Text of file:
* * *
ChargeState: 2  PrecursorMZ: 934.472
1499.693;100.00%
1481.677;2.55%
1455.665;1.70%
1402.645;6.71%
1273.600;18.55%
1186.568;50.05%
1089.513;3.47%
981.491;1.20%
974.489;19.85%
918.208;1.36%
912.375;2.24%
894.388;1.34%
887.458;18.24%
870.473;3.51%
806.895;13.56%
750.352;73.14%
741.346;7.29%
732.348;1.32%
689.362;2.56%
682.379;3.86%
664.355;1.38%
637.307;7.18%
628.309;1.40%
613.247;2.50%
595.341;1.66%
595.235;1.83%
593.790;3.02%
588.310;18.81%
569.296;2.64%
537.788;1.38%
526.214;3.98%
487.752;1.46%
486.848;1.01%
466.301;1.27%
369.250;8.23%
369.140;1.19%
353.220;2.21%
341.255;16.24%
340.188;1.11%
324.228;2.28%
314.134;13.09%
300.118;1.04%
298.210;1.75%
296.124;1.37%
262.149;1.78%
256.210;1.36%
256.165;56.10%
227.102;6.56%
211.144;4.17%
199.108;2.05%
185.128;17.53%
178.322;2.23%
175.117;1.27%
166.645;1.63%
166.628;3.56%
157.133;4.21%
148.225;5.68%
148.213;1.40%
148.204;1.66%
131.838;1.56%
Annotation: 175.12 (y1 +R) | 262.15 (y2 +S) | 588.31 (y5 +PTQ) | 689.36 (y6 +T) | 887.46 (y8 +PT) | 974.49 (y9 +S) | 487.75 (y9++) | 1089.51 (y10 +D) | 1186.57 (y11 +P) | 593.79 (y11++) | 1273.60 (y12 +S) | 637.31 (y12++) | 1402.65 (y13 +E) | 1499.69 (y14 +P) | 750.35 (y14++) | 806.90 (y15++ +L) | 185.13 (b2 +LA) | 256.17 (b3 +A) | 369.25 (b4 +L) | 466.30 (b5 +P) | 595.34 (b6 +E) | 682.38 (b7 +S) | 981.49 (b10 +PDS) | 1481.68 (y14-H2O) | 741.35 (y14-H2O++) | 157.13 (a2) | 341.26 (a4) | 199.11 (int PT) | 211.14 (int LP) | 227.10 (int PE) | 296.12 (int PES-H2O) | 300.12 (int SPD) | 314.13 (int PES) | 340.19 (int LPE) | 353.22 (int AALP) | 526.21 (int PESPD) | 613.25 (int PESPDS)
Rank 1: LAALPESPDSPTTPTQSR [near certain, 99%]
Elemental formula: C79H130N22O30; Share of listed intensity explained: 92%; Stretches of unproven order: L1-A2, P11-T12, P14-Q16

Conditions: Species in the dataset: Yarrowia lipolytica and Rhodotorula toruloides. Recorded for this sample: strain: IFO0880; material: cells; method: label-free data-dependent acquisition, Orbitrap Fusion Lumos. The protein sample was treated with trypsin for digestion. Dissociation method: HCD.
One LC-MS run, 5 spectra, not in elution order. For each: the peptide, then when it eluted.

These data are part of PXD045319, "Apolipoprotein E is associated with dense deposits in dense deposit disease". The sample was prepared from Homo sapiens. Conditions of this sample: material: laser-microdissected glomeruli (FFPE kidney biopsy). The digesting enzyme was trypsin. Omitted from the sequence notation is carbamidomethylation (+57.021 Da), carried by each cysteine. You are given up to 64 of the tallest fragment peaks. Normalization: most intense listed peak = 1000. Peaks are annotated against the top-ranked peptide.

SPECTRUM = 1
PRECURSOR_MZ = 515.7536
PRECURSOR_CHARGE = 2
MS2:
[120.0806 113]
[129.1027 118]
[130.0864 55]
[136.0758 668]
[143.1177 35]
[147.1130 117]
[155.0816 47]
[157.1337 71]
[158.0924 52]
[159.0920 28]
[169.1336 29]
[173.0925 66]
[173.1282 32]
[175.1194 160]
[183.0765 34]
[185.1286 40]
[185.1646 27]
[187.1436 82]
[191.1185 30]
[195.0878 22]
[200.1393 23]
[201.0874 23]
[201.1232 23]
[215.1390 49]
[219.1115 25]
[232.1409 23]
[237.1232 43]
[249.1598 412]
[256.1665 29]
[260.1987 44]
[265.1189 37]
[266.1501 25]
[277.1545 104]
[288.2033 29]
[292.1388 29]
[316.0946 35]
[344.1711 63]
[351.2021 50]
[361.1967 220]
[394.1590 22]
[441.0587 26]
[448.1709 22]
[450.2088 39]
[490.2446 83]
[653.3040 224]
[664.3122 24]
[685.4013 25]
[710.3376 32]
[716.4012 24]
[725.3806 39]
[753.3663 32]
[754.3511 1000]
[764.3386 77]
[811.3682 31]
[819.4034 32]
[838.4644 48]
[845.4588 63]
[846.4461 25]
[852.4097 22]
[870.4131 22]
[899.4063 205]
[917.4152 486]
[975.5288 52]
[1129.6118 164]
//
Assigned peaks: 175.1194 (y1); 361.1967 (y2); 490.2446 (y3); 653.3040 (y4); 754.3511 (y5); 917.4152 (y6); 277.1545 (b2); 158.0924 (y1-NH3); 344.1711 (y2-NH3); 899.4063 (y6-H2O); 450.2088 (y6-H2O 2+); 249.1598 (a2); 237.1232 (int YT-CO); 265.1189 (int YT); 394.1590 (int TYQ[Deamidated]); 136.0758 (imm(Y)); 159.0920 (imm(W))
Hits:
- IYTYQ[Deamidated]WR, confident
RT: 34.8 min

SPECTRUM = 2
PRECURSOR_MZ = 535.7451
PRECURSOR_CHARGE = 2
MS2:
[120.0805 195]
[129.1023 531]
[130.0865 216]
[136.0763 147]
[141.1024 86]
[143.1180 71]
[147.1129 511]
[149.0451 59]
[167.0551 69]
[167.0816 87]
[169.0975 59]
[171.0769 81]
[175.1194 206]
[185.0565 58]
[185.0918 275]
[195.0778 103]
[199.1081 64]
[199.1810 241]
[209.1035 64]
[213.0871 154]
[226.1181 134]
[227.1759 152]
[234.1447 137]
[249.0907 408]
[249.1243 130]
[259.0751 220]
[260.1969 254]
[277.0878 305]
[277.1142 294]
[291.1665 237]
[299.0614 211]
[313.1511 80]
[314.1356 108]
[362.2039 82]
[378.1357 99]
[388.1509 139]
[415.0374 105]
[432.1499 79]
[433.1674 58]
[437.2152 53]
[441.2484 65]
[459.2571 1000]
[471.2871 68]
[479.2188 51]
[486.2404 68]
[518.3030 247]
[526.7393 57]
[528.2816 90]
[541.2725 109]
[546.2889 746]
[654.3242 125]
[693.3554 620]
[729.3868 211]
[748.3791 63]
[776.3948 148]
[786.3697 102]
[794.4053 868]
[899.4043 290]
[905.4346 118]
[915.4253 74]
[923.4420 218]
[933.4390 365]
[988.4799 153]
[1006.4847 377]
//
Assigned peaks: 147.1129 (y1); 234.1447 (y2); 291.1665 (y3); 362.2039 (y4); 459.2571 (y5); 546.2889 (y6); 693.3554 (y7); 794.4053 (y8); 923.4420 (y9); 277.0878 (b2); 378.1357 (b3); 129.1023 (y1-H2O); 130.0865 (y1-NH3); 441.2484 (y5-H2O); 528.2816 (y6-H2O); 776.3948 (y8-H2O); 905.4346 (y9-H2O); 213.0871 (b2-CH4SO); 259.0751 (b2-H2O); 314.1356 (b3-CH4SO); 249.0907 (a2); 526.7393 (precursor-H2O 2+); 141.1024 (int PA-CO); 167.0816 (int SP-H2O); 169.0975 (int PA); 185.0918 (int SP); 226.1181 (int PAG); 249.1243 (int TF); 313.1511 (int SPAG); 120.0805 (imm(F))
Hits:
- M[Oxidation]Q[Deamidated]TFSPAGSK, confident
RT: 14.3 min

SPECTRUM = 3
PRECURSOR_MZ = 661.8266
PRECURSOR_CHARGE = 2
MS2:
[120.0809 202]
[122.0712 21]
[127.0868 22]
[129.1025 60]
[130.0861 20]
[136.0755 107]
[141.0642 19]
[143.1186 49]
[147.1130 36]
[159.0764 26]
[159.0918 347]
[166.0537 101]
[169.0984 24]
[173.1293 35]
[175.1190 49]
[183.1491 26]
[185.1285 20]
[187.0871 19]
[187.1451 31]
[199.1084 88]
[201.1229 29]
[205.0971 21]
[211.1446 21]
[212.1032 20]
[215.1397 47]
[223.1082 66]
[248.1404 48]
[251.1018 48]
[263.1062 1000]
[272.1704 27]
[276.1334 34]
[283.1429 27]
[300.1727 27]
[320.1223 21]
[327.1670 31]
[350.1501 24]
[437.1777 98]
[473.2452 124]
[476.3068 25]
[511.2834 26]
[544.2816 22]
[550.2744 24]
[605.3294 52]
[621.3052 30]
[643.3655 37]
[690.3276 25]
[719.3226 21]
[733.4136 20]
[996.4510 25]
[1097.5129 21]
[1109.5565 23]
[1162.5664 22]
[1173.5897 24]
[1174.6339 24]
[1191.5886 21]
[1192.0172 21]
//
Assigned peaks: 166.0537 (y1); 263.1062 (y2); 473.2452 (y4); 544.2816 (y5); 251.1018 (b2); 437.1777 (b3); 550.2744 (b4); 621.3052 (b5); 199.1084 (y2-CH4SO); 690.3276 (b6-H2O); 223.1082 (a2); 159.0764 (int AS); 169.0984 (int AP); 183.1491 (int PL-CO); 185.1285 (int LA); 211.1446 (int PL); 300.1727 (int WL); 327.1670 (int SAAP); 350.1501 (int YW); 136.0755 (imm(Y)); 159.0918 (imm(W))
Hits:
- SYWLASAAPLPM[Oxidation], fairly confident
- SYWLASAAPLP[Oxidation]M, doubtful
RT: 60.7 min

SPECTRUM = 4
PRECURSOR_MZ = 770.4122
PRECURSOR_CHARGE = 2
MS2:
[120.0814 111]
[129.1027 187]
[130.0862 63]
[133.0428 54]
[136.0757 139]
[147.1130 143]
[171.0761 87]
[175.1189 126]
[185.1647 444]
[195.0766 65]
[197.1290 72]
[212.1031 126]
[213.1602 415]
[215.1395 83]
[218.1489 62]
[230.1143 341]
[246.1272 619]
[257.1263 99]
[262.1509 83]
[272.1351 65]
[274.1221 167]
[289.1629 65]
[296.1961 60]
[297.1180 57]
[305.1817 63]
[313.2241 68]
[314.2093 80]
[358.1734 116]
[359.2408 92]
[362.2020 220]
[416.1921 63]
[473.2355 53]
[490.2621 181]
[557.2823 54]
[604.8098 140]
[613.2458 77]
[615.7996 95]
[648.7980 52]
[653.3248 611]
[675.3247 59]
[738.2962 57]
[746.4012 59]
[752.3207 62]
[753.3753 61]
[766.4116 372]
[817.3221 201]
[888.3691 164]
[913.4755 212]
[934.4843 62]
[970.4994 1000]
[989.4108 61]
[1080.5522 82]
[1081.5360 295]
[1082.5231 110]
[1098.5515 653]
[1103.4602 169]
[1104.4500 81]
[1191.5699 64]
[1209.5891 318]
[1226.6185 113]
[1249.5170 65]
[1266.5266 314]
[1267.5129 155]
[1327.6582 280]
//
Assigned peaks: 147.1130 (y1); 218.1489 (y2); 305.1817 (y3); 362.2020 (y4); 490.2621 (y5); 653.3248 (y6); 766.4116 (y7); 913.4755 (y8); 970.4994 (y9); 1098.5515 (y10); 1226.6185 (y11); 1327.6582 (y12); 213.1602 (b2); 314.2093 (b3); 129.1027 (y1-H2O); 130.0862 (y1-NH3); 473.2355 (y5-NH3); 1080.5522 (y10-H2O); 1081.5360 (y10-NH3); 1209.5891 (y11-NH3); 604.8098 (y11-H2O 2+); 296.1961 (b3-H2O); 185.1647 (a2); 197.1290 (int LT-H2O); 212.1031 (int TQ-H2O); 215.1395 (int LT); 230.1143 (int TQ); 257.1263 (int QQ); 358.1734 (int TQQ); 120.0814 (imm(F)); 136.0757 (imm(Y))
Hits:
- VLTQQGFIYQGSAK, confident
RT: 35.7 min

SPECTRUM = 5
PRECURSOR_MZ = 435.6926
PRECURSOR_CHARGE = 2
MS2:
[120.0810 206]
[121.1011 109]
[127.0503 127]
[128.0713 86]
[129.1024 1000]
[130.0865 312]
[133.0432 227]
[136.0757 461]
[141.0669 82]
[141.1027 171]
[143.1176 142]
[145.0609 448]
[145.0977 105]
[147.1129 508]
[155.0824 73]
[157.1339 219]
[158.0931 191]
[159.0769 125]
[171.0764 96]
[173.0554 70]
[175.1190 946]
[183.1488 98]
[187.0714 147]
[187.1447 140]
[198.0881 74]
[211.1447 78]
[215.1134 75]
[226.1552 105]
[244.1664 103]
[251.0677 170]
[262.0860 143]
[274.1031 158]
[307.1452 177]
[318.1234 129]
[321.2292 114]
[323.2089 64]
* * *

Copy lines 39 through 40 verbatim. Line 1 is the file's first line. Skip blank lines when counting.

341.255;16.24%
340.188;1.11%